They are called Bellman, Homeland, Syndic One, Hello Syndic… Young companies, which present themselves as “neo-syndics”, on the model of “neo-banks”, offer computerized solutions to facilitate the management of trustees.

The syndic of co-ownership manages the common parts and charges of a building. It can be cooperative, that is to say piloted voluntarily by co-owners, or professional, when it is entrusted to a company for a fee.

One of these new companies crystallizes the oppositions: Matera.

Offering assistance to volunteer managers, without itself being a professional trustee, the start-up had split, in 2019 and 2020, an aggressive advertising campaign ridiculing the traditional heavyweights of the sector.

The reaction of the community was quick: two lawsuits target the company, accused in particular of illegal exercise of the profession.

At first instance, the Paris Commercial Court ruled in favor of Matera on this point, but ruled that it had committed unfair competition and deceptive commercial practices.

Matera appealed, and another summons, for similar grievances, is being examined at the Paris Court.

“Matera has cultivated an ambiguity between being a trustee or not being a trustee”, thunders Jean-Marc Torrollion, president of the National Federation of Real Estate (Fnaim).

“For me, it’s an absolutely ridiculous affair,” retorted Matera boss Raphael Di Meglio. “They know full well that each time, we present ourselves as assistance to the cooperative syndic”, he assures.

Recently, an online comparator of trustees has once again drawn the indignation of professional organizations, which accuse Matera of having set up a “clickbait”, or of indulging in “syndic-bashing”.

“There are existing players who defend a rent, and who are in my opinion not very capable of creating innovation in their sector; and their means of defending their market share is in particular to initiate legal proceedings” , says Raphaël Di Meglio.

– “Commercial issue” –

Because behind, there is a very real economic battle.

The new players “nibble market share from the trustees, the latter being robbed of the co-ownerships in favor of management by the co-owners themselves internally. So there is still a commercial issue behind it”, explains to the AFP Me Elisa Bocianowski, lawyer specializing in real estate (and not involved in these cases) at the Simmons firm

These young companies intend to automate, using applications, certain time-consuming tasks: accounting, filing of administrative documents, etc.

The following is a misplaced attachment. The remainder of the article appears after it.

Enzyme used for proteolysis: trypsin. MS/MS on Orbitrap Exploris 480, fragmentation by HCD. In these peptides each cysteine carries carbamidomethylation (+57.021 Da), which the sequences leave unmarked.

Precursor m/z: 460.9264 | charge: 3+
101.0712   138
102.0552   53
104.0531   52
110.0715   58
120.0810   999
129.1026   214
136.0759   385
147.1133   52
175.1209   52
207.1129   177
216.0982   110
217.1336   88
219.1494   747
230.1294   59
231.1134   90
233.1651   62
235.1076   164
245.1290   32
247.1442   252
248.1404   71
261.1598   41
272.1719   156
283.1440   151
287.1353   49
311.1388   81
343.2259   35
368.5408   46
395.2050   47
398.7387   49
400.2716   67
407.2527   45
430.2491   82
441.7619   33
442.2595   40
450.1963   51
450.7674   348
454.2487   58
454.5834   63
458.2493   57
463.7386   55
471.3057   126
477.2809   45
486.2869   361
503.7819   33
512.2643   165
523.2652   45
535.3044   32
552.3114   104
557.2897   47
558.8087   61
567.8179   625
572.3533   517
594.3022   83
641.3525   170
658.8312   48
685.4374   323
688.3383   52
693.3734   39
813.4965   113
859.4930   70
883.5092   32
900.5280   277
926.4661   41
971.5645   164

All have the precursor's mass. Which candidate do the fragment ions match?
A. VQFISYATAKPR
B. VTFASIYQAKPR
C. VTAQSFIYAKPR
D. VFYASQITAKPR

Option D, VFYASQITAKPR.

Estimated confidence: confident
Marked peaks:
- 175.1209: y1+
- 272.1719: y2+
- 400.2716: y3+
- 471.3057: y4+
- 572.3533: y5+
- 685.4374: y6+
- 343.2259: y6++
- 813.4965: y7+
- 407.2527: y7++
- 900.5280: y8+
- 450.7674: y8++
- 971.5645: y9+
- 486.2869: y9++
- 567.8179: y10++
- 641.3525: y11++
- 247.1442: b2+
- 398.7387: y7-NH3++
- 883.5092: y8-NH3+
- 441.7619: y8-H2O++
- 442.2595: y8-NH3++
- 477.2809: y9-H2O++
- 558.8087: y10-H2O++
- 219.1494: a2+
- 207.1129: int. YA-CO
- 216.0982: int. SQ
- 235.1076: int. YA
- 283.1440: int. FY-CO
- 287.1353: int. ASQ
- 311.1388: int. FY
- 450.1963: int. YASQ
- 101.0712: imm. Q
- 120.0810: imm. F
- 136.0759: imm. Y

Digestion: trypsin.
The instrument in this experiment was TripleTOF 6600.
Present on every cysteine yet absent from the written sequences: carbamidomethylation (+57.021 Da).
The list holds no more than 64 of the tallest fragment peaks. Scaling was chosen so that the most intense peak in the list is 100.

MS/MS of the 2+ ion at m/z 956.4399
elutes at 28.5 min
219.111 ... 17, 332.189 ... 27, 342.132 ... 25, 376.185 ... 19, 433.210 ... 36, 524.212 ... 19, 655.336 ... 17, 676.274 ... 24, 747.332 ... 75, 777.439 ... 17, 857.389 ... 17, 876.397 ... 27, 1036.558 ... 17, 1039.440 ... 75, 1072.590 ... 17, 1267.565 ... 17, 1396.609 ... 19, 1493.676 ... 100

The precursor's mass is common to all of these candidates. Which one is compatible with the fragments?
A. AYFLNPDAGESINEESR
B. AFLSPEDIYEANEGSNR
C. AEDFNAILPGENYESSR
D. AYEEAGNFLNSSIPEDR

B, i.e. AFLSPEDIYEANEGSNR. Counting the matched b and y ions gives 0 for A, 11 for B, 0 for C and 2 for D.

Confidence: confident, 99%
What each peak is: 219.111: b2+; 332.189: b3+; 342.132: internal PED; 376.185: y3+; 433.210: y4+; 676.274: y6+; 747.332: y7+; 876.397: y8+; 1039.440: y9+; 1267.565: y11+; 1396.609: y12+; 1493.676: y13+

“Today, if you go to a traditional trustee, it works a bit like thirty years ago,” says Antonio Pinto, founder of the neo-trustee Bellman. “It’s the accountant who prints things, the assistant who will put the letters in folds and post them, we receive invoices in paper format, we put stamps…”

“And when you’re managing 40 buildings, or 50, or 70, every second counts,” he says.

“Online trustees are interesting for small condominiums that cannot be managed in a traditional way”, thinks David Rodrigues, of the consumer association CLCV.

Bellman, who manages around 500 condominiums, had co-owners interviewed for a study: 45% of them rate their satisfaction with their trustee between 0 and 6 out of 10.

Which prompted her to also launch a daring advertising campaign, where the co-owners who give up on dropping a dysfunctional trustee are represented as masochists all dressed in leather.

The heavyweights in the sector are trying to adapt. Foncia is thus putting the finishing touches to a trustee management smartphone application.

“I think there is room for everyone, but the added value is still linked to a professional in the flesh”, defends Danielle Dubrac, president of the Union of professionals of the real estate (United), while warning: “If the economic model (of the new players) is not profitable, if there is no return on investment, we move on. And there may be a very rapid obsolescence of these neo-actors”.

Neither Bellman nor Matera are currently beneficiaries.